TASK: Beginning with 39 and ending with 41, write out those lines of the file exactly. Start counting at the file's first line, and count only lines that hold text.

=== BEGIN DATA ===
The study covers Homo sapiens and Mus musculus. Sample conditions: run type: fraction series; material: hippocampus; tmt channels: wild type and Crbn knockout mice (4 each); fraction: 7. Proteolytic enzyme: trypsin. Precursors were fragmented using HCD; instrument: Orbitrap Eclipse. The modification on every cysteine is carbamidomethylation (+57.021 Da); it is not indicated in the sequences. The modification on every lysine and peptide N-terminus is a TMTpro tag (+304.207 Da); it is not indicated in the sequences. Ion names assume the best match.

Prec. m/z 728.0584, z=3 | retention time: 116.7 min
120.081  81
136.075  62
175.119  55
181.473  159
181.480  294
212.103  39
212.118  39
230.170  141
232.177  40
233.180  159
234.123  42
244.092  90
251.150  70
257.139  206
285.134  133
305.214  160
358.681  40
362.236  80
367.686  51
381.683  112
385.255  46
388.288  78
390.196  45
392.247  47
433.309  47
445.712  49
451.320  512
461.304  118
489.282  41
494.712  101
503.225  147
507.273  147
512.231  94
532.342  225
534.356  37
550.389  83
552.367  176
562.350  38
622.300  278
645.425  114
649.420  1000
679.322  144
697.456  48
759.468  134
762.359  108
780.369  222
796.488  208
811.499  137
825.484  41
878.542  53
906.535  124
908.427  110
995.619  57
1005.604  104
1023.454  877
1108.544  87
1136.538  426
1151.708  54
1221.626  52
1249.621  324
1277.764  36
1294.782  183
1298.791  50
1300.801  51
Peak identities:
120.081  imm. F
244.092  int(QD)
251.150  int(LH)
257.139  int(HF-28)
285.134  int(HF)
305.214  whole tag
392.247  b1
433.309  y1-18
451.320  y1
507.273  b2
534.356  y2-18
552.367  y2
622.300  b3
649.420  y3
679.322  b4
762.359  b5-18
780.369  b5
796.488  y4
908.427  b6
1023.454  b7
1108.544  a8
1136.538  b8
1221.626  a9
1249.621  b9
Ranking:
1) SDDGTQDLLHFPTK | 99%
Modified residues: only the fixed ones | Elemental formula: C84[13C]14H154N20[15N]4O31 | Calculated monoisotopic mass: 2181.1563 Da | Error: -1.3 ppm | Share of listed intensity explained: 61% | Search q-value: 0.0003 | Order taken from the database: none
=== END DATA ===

552.367  176
562.350  38
622.300  278